Home Student Loans How to Use Low-Interest Credit Cards to Pay Off Your Student Loans

How to Use Low-Interest Credit Cards to Pay Off Your Student Loans

by Tara Robinson

Overwhelming student debt could slow down both current and newly college graduates’ development, even if they get good jobs. In 2020, nearly 45 million college students were reported to have an annual debt burden of $37,584, according to statistics collected by EducationData.org.

Although private university graduates are more likely to be in debt, public school graduates are not excluded. According to EducationData.org, they have an average debt of $30,030. In 2020, the gross amount of student debt in the United States was $1.68 trillion, growing six times faster than the overall economy.

With tuition steadily escalating and the backlash from a wide-ranging pay-to-play controversy at prestigious four-year schools, it’s no surprise that many prospective students are reconsidering the appeal of a college degree. Many that have already completed or fallen out of college or vocational education, on the other hand, may not have that choice. They’ll have to pay the bill. And they’re fighting tooth and nail to hold their heads above water.

For certain creditors, staying on top of student loans necessitates a more sophisticated “all of the above” plan than merely setting up an automated monthly payment and hoping for no unforeseen financial difficulties during the decade or two until the last monthly payment or loan repayment deadline comes.

A low-interest credit card balance transfer is a little-discussed part of this “all of the above” plan that is suitable for millions of private student loan borrowers with strong credit.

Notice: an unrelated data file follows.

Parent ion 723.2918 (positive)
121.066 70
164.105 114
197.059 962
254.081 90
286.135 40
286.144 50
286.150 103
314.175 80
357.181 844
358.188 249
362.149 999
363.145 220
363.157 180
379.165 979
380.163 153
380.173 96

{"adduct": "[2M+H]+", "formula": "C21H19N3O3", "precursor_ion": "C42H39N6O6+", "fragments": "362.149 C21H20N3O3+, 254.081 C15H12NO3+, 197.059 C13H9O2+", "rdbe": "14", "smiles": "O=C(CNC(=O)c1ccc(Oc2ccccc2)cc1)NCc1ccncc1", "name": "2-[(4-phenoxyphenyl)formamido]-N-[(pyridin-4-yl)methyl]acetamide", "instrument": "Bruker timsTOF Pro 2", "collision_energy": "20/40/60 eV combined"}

While credit limitations and cash flow realities can prohibit a borrower with average — or even above-average — income and a $35,000 average student debt balance from paying off their entire student loan balance in a single 12- to 24-month low-interest balance transfer cycle, this approach may significantly reduce student debt balances and accumulated interest obligations. It may be a determining factor in reaching student loan freedom ahead of time if replicated long enough.

This technique, which is a form of student loan refinancing, isn’t without its drawbacks. Some are self-evident, such as failure to pay off the exchanged debt until the low-interest period ends, resulting in a daily credit card interest rate that is many times greater than the initial loan’s. Others are less well-known, such as a large uptick in loan usage that jeopardizes a borrower’s potential credit acceptance chances.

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Planning and Method for Reducing Student Loan Debt with Low-Interest Credit Cards

college student thinking about his future

A credit card balance shift is not anything to be taken lightly. Consider if transferring a portion of your student loan balance to a new or current credit card is the best option for you. If you decide it is, you’ll need to know how to manage the refinancing procedure, prevent overpaying through carefully using the balance transfer function, and choose the best balance transfer card for the job.

Check To See Whether You’re Eligible for a Credit Card Balance Transfer

To start, you must first decide if you are a successful applicant for a credit card balance transfer. Put off your proposal for a couple months if you’re not a successful applicant. Instead, concentrate on strengthening your current job.